Mimecast Limited announced the publication of its “The State of Email Security” report. The report shows enterprises faced unprecedented cybersecurity risk in 2020 from increasing attack volume, the pandemic-driven digital transformation of work, and generally deficient cyber preparedness and training. The fifth annual “The State of Email Security,” report is based on a global survey of 1,225 information technology and cybersecurity leaders, and supported by Mimecast’s Threat Center data, which screens more than one billion emails per day.
Ransomware Looms Large
A full 86% of respondents indicated their companies had experienced a business disruption, financial loss or other setback in 2020 due to a lack of cyber preparedness. Respondents identified ransomware as the chief culprit behind these disruptions. Other insights include:
· 78% in the UAE indicated they had been impacted by ransomware in 2020, a massive increase from 66% of companies reporting such disruption in last year’s “The State of Email Security” report.
· Companies impacted by ransomware lost an average of six working days to system downtime, with 29% of the companies in the UAE saying downtime lasted one week or more.
· 43% of ransomware victims paid threat actor ransom demands, but only 44% of those were able to recover their data. More than half (56%) never saw their data again, despite paying the ransom.
“The ransomware epidemic continues to rage, and the approaches to and results of remediation vary wildly. Many companies are choosing to pay ransoms rather than risking extensive business downtime and expensive consulting fees to conduct self-remediation – but this introduces its own set of risks, including threat actors not holding up their end of the bargain. Paying ransom also makes companies an attractive target for subsequent attacks, since they’ve demonstrated they’re willing to pay.” Said Josh Douglas, Vice President of Threat Intelligence.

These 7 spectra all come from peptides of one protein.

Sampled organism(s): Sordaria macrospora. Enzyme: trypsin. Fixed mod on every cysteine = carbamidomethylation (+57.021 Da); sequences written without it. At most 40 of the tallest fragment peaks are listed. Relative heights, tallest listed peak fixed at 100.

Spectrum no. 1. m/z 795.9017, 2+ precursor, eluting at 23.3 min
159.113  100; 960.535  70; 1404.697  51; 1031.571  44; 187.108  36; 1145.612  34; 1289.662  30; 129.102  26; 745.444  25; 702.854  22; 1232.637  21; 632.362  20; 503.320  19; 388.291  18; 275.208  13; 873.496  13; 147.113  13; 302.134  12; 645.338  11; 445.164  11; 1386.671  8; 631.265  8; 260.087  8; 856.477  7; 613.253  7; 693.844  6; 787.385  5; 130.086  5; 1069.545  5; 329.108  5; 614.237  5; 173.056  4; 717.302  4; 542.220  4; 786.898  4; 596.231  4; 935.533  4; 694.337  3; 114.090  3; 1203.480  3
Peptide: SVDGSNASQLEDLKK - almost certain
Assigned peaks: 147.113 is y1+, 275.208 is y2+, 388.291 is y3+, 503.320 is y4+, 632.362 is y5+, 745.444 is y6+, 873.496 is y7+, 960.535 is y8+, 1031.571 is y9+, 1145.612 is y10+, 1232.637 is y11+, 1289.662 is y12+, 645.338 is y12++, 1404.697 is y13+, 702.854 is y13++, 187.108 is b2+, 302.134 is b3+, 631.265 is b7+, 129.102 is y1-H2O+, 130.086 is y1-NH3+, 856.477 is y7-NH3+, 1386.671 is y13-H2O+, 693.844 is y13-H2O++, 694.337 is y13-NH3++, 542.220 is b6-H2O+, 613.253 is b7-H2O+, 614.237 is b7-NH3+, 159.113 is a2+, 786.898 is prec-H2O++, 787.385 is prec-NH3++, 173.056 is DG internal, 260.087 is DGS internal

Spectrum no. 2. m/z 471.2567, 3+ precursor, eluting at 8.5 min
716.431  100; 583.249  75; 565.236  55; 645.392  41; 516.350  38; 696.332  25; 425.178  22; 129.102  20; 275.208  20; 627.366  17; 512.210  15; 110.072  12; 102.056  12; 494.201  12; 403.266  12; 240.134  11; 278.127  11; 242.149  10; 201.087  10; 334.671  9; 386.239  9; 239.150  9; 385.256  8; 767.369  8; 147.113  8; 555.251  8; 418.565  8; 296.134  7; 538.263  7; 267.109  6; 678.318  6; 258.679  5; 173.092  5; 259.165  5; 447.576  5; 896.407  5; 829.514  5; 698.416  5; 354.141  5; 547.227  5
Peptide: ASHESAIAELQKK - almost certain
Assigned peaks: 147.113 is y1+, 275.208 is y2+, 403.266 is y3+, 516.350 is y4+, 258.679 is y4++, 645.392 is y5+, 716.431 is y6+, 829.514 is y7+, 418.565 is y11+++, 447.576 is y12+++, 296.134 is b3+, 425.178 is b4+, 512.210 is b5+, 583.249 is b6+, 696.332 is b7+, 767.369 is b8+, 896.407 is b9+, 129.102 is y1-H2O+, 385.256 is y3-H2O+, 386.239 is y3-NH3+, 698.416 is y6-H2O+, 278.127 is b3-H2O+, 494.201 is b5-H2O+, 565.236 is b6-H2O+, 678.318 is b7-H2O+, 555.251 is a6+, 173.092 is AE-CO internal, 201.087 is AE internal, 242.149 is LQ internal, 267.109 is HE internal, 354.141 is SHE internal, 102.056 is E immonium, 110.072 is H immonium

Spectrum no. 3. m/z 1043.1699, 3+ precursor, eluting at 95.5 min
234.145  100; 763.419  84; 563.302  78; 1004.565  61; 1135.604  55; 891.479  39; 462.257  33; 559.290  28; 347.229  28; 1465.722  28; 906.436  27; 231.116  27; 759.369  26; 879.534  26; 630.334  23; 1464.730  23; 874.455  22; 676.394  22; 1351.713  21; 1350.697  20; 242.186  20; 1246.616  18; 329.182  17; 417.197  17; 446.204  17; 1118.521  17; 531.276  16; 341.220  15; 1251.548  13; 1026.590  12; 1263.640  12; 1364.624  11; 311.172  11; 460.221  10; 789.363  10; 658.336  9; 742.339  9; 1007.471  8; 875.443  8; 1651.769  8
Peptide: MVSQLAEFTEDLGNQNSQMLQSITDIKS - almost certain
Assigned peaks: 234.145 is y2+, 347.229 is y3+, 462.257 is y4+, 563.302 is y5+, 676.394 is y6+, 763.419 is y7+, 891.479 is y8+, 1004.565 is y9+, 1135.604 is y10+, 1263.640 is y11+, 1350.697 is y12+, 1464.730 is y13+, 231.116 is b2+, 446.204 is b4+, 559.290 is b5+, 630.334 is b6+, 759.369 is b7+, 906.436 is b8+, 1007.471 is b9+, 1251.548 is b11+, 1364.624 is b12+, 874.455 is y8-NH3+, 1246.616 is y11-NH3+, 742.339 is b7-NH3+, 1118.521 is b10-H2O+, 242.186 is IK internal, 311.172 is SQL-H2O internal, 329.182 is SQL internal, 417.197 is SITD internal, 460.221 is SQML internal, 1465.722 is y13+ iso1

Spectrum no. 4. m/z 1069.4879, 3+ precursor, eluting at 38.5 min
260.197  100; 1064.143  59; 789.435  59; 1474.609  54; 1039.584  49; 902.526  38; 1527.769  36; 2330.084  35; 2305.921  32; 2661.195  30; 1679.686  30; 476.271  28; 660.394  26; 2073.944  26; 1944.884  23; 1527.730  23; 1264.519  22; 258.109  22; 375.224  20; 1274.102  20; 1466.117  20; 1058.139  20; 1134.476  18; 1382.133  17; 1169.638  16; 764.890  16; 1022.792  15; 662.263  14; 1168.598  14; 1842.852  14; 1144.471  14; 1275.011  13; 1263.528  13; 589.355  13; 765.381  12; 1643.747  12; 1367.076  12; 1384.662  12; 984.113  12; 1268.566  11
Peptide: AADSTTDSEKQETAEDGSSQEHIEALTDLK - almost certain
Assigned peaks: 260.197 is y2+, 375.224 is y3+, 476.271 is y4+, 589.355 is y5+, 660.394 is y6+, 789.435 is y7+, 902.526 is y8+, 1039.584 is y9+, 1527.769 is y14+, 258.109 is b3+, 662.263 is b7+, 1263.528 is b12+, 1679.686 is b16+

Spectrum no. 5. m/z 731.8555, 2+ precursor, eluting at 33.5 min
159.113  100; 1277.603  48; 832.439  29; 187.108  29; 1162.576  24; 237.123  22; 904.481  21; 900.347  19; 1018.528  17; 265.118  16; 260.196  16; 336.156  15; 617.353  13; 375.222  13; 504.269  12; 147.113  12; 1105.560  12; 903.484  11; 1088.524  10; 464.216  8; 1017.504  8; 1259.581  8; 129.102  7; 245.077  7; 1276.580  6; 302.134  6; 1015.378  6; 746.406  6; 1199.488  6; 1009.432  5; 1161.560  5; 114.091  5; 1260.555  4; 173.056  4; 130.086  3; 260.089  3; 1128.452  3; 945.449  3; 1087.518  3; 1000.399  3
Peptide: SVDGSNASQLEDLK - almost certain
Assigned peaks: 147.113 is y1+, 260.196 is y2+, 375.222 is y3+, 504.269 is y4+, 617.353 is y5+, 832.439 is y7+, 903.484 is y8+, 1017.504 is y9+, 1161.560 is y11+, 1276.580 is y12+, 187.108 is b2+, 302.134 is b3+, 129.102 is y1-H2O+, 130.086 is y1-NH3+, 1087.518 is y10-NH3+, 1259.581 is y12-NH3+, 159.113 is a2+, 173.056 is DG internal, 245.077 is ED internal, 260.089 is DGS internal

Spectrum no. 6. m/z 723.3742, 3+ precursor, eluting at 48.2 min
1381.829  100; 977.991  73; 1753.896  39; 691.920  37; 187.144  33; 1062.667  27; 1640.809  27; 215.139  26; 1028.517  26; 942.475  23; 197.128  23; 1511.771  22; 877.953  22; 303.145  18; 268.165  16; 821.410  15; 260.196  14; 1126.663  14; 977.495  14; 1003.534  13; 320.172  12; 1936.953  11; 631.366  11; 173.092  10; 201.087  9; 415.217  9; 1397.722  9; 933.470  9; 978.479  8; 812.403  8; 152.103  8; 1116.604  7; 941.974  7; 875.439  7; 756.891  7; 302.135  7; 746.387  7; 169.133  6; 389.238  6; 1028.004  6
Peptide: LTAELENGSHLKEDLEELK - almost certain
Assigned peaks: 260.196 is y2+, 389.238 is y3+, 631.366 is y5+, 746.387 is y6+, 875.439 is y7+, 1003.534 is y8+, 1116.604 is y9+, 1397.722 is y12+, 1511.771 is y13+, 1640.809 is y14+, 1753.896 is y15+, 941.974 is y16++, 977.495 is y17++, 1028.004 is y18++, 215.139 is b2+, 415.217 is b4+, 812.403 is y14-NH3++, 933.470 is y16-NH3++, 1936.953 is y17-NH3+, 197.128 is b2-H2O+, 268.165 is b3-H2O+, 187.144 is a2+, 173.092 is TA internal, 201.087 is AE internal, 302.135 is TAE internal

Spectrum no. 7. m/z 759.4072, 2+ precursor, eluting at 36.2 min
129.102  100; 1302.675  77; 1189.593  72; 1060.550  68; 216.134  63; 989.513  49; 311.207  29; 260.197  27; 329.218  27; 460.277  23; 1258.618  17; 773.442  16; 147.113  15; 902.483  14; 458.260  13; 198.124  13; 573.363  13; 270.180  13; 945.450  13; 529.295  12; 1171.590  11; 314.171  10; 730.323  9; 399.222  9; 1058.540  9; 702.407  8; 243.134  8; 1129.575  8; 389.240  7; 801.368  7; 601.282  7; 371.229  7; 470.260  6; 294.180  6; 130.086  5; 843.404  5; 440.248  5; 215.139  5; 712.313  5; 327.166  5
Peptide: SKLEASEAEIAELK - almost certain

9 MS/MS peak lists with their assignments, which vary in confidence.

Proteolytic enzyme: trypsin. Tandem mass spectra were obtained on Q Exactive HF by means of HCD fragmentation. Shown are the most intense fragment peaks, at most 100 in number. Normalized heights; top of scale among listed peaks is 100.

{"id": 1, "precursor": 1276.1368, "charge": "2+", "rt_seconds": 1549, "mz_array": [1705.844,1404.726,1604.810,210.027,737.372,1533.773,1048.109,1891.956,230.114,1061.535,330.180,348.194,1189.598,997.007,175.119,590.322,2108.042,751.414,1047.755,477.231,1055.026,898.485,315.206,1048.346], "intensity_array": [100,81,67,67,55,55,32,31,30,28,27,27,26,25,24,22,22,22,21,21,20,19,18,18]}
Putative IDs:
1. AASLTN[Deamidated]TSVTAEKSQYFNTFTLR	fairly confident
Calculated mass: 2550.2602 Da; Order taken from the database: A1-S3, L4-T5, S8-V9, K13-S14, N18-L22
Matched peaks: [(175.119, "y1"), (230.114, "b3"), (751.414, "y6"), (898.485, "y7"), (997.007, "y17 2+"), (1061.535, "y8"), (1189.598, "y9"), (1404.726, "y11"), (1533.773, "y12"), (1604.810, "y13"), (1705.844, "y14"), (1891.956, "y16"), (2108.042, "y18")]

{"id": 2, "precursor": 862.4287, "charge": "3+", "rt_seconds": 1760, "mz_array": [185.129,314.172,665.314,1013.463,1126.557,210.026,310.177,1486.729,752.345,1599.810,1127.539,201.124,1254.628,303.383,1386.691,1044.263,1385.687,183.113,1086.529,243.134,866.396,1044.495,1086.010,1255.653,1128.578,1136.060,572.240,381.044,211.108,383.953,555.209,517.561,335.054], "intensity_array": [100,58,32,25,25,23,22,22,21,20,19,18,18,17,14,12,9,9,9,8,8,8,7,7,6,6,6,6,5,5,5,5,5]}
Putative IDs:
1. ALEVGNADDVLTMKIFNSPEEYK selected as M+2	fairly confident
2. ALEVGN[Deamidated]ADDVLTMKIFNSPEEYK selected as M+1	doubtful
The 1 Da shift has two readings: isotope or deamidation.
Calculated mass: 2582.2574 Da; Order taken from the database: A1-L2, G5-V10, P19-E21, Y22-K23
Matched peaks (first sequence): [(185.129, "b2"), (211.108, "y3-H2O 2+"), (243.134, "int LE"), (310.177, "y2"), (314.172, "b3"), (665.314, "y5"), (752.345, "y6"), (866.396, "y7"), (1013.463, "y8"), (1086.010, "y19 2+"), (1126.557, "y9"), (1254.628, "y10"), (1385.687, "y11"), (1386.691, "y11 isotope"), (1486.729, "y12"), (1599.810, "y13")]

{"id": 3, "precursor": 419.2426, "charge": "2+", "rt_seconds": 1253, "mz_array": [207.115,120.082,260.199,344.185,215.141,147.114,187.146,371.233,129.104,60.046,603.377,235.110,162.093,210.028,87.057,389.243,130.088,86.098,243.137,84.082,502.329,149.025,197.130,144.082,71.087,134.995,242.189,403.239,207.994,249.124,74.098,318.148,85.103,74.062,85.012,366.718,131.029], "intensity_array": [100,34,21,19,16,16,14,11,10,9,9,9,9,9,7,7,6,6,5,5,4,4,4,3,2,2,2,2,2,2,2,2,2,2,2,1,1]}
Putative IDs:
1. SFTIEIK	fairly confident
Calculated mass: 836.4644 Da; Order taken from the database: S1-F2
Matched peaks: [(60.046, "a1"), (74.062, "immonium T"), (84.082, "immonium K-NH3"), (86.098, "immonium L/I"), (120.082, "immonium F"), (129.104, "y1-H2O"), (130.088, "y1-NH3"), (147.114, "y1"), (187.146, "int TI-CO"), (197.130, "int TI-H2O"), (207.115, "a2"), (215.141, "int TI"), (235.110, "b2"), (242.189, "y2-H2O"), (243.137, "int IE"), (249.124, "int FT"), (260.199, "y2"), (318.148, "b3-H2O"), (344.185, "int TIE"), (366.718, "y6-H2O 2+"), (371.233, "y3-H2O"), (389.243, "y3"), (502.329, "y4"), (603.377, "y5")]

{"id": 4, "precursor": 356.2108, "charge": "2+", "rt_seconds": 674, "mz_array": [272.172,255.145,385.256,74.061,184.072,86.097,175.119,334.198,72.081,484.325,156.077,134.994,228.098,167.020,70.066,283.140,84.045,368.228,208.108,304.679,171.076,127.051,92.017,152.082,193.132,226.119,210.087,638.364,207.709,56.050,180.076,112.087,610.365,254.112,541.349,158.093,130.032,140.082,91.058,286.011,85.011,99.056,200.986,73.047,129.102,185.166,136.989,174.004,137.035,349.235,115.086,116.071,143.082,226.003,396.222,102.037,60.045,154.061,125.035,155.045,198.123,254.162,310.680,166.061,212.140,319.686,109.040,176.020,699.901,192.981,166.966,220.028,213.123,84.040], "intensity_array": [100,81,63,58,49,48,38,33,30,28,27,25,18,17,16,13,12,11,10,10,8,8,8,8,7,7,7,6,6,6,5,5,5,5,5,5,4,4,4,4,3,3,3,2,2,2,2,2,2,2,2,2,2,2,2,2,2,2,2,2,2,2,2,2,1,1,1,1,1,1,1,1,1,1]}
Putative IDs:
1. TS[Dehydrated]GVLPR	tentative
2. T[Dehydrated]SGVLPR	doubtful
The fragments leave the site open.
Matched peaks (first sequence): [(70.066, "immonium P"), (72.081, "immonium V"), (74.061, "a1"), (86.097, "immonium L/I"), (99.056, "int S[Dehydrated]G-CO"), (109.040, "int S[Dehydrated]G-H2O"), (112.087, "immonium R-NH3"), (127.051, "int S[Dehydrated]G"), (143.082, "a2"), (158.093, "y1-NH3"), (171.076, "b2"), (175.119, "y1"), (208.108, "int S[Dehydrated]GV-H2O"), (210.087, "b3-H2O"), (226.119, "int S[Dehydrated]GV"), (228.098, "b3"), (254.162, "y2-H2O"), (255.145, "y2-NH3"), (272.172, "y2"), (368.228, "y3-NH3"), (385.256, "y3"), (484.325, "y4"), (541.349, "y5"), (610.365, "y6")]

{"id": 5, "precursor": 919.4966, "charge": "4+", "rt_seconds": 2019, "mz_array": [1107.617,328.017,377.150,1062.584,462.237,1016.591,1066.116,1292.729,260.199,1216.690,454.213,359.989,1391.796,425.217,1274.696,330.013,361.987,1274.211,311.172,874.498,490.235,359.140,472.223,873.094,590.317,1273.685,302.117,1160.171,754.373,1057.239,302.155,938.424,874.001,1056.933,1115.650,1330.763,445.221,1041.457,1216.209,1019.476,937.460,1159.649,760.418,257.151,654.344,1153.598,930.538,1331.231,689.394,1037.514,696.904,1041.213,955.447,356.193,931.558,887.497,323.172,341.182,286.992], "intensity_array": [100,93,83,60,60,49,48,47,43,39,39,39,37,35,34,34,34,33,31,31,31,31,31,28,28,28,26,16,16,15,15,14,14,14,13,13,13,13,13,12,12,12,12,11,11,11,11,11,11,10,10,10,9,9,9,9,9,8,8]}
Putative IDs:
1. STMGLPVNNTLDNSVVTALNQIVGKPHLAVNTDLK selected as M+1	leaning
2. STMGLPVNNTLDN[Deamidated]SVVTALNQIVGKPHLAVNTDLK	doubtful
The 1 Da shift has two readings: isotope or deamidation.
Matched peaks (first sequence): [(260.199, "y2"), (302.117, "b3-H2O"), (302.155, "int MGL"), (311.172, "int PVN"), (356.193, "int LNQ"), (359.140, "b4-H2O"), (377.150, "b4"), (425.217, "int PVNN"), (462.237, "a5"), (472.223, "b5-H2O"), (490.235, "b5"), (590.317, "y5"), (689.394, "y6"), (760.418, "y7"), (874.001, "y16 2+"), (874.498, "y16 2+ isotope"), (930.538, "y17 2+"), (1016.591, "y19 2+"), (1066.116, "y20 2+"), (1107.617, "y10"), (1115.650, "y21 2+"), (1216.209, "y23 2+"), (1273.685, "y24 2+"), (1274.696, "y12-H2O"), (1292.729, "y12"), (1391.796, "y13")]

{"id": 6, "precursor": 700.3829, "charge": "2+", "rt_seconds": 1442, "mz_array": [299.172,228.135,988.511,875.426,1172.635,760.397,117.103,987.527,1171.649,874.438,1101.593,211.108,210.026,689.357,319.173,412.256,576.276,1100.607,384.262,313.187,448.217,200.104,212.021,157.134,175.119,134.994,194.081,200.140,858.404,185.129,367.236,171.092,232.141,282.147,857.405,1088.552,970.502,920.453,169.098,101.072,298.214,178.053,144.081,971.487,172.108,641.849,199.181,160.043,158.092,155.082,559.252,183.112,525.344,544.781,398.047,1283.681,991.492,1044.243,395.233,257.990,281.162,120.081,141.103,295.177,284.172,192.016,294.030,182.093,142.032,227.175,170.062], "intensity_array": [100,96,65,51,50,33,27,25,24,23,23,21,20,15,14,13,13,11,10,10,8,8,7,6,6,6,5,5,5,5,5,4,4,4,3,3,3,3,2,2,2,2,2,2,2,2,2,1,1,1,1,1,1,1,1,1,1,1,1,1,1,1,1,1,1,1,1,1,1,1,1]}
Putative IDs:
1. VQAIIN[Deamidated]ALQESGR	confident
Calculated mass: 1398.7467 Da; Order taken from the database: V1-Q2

Threat Actors Exploit the Pandemic
While ransomware was a big problem for organizations in 2020, it wasn’t the only one. Mimecast’s “The State of Email Security” report also revealed additional threat trends, including:
· A 64% year-over-year increase in threat volume.
· An increase in email usage in seven out of 10 companies
· 40% of survey respondents noted they saw an increase in email spoofing activity.
· In the UAE, 88% said they are concerned about the risks posed by archived conversations from collaboration tools compared to the 71% globally.
All of these data points can be attributed to the pandemic: work-from-home increased email and collaboration tool usage, and threat actors sought to capitalize on the new “digital office” with massive waves of COVID-19-related social engineering attacks.
Cyber Preparedness is Lacking
Despite facing an elevated threat volume, the report found that companies aren’t doing well in the area of threat prevention. In addition to the 86% of local respondents who indicated a lack of cyber preparedness (compared to 79% globally), other notable findings include:
· As many as half of those surveyed in the UAE said their organisations fall short in one or more critical areas of email security systems (compared to 40% globally), leaving employees open to phishing, malware, business email compromise and other attacks.
· 50% of the respondents in the UAE said that employee naiveté about cybersecurity is one of their greatest vulnerabilities, and yet only one in five respondents indicated they have ongoing (more than once per month) security awareness training in place.
“Companies know they are exposed but are not committing to the technology and training required to protect their environment. These exposure points are inflamed by so many companies rapidly adopting digital office models. Leaving employees untrained and unprotected in this highly distributed digital environment puts organisations at risk of digital deception.” added Josh Douglas.
Given these factors, it’s not surprising that 75% of survey respondents in the UAE believe their business will be harmed by email attacks in the next year. In 2020, 60% of respondents said they felt this way.